Q&A with David Holmes - White Balloon, 05/12/23

Q&A with David Holmes - White Balloon, 05/12/23

This week on WHITEBALLOON INSIGHTS we talk to David from Ashes to Blooms about how the loss of a beloved pet, Lucy Rabbit, led him to create a simple, but enchanting way to remember and memorialise those we have loved and lost.

Q: Ashes to Blooms is such a simple, but lovely, concept. Do tell us more about the story behind its creation? 

I was raised in a household full of animals, and so being in a home without any pets always felt wrong to me.

After a relationship breakdown in 2009 I decided that it was the right time to find a companion animal. In the summer of 2010 I was at the South of England show at Ardingly, when I came across a beautiful Netherland Dwarf rabbit, later to become known as Lucy Rabbit. I instantly knew that she was the girl for me! She came home with me that afternoon and she was the best companion for almost 12 years. Lucy lived free in my lounge and made it entirely hers; we refer to it as ‘Lucy’s Lounge’, as she was very much the boss of the domain. Lucy was full of love, enjoying strokes and cuddles, as well as being feisty and endlessly naughty.

By January 2022 Lucy Rabbit had really slowed down as a result of arthritis, and on the 27th of January 2022 I made the heart-rending decision to have her put down. I was distraught and there seemed like no way to do justice to the companion she had been and the incredible happiness and fun she brought to my life over the past almost 12 years. It was as a result of this loss that I set about creating Ashes to Blooms.

Q: How do you choose which seeds to include in the seed balls and can people select which combination of flowers they would like? 

We looked at a wide variety of UK native varieties to find the combination that would give a range of colours, heights and character. We also chose varieties which liked different sorts of conditions; everyone has a unique environment in their garden, and we needed to cater to that! We also wanted varieties with interesting stories behind them and that really meant something, with our five favourites being:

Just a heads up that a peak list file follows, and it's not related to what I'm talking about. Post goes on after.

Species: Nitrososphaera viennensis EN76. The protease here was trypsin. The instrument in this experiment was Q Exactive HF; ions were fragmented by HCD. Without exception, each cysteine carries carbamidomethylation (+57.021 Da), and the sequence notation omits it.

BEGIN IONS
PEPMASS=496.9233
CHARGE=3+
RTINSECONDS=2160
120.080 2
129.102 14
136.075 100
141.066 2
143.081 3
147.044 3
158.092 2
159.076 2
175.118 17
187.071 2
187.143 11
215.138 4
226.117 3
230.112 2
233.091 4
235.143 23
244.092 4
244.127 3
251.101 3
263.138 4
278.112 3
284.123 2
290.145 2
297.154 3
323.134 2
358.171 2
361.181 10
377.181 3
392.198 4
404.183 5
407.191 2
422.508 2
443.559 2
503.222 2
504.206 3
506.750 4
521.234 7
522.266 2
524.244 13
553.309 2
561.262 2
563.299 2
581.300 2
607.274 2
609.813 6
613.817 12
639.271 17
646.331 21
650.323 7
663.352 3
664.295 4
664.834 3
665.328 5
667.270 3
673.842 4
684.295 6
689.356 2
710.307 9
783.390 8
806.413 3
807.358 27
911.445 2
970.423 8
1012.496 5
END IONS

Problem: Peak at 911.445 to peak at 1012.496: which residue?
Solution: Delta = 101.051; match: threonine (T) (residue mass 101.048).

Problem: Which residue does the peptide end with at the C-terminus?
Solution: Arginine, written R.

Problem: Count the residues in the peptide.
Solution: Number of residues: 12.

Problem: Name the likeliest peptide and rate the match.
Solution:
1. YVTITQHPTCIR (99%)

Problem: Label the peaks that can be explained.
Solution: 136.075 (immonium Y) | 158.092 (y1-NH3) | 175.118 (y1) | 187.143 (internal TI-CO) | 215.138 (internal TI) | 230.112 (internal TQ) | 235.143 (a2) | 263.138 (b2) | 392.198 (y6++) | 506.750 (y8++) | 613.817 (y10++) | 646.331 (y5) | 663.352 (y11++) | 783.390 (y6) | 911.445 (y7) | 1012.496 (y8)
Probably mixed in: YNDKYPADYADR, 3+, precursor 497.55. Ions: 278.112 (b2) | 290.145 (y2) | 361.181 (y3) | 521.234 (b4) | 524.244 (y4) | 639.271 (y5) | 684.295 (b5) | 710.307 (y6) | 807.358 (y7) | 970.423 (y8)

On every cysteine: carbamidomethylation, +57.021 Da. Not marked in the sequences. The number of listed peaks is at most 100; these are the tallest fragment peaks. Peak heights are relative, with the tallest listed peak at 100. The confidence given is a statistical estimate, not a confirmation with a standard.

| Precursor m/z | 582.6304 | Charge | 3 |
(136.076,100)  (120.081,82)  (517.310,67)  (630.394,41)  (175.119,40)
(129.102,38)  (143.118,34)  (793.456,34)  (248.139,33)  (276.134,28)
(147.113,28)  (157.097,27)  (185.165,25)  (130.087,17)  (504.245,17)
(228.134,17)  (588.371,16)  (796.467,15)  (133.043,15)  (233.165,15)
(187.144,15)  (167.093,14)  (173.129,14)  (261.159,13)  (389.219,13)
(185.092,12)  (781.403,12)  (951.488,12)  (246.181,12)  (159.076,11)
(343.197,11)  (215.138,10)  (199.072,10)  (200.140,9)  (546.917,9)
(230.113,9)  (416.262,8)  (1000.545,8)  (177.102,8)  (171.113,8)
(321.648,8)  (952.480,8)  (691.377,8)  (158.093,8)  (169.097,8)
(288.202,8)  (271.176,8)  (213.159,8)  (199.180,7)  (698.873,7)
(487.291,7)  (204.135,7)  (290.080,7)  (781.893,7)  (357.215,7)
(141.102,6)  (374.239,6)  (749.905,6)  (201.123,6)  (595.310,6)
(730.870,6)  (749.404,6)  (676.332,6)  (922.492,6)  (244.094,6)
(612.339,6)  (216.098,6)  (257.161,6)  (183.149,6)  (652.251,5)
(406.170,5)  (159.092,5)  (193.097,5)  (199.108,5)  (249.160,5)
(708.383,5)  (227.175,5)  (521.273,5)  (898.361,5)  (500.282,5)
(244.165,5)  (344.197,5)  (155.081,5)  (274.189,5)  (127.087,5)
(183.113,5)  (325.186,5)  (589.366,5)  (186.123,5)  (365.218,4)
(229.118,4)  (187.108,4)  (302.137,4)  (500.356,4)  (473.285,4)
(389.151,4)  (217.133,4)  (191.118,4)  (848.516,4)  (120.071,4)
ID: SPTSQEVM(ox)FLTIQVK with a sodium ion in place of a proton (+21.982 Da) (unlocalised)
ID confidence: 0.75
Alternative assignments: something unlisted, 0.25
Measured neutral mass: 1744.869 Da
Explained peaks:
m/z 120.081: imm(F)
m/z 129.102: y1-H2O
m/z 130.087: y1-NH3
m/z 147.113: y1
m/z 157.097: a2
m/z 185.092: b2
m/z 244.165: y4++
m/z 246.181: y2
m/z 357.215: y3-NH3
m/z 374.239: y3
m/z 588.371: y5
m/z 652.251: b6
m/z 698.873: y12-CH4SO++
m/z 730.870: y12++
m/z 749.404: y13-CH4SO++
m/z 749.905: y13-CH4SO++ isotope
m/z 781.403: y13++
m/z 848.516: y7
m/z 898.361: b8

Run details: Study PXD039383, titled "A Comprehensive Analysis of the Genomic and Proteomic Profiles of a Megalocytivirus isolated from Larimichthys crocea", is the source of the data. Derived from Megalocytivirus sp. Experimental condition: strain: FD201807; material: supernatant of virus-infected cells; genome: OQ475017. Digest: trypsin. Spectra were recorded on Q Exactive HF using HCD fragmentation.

Common Name: Red Corn Poppy
Latin Name: Papaver Rhoeas
Where it thrives: moist, rich soil, close to the surface
Why we love it: poppy plants produce beautiful flowers, growing in a range of colours, our favourite being the red-flowered corn poppy. Not only is it beautiful and a symbol of those we have lost, the poppy is used for the production of latex, morphine and codeine. Their seeds are also rich in oil, carbohydrates, calcium and protein, and so often used in cooking.

Common Name: Yellow Tansy or Golden Buttons
Latin Name: Tanacetum vulgare
Where it thrives: can grow in full sun or partial shade. It thrives in fertile, well-drained soil & in an area that has little vegetation already established
Why we love it: produces beautiful, yellow, button-like flowers. It has previously had many uses as a medicine (although we do not recommend this!) and continues to be used by traditional dyers to produce a golden-yellow colour and beekeepers use it as fuel in a bee smoker. In addition, it is a great companion plant to cucumber and squash plants, and adds potassium to the soil.

Common Name: Forget Me Nots
Latin Name: “Myosotis”from the Ancient Greek for “mouse’s ear”, which the foliage resembles
Where it thrives: in moist soil with good drainage, in a sunny or shady spot
Why we love it: their flowers are small, with beautiful colours including pink, white or yellow. It is used as a symbol by many, including to commemorate those lost in WW1, as well as by various Alzheimer’s organisations around the world.

Common Name: Baby’s Breath
Latin Name: “Gypsophila” from the Greek gypsos (“gypsum“) and philios (“loving“), a reference to the gypsum-rich ground in which some species grow
Where it thrives: in dry, sandy and stony places, often in chalk-rich soils